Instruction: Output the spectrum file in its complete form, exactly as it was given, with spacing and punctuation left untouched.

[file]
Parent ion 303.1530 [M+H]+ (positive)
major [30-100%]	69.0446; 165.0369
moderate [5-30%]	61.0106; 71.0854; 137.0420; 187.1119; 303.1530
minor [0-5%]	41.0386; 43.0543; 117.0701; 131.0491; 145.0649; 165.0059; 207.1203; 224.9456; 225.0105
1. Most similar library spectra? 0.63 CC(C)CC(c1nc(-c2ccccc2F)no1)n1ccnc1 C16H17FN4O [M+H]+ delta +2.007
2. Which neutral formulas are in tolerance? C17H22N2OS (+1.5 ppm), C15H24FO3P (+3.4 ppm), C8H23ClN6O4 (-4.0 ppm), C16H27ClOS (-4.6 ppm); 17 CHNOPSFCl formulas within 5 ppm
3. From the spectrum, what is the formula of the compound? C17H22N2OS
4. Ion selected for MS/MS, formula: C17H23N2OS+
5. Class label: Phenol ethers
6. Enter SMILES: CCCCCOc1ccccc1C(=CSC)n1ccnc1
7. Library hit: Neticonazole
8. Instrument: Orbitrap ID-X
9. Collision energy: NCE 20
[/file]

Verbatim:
Parent ion 303.1530 [M+H]+ (positive)
major [30-100%]	69.0446; 165.0369
moderate [5-30%]	61.0106; 71.0854; 137.0420; 187.1119; 303.1530
minor [0-5%]	41.0386; 43.0543; 117.0701; 131.0491; 145.0649; 165.0059; 207.1203; 224.9456; 225.0105
1. Most similar library spectra? 0.63 CC(C)CC(c1nc(-c2ccccc2F)no1)n1ccnc1 C16H17FN4O [M+H]+ delta +2.007
2. Which neutral formulas are in tolerance? C17H22N2OS (+1.5 ppm), C15H24FO3P (+3.4 ppm), C8H23ClN6O4 (-4.0 ppm), C16H27ClOS (-4.6 ppm); 17 CHNOPSFCl formulas within 5 ppm
3. From the spectrum, what is the formula of the compound? C17H22N2OS
4. Ion selected for MS/MS, formula: C17H23N2OS+
5. Class label: Phenol ethers
6. Enter SMILES: CCCCCOc1ccccc1C(=CSC)n1ccnc1
7. Library hit: Neticonazole
8. Instrument: Orbitrap ID-X
9. Collision energy: NCE 20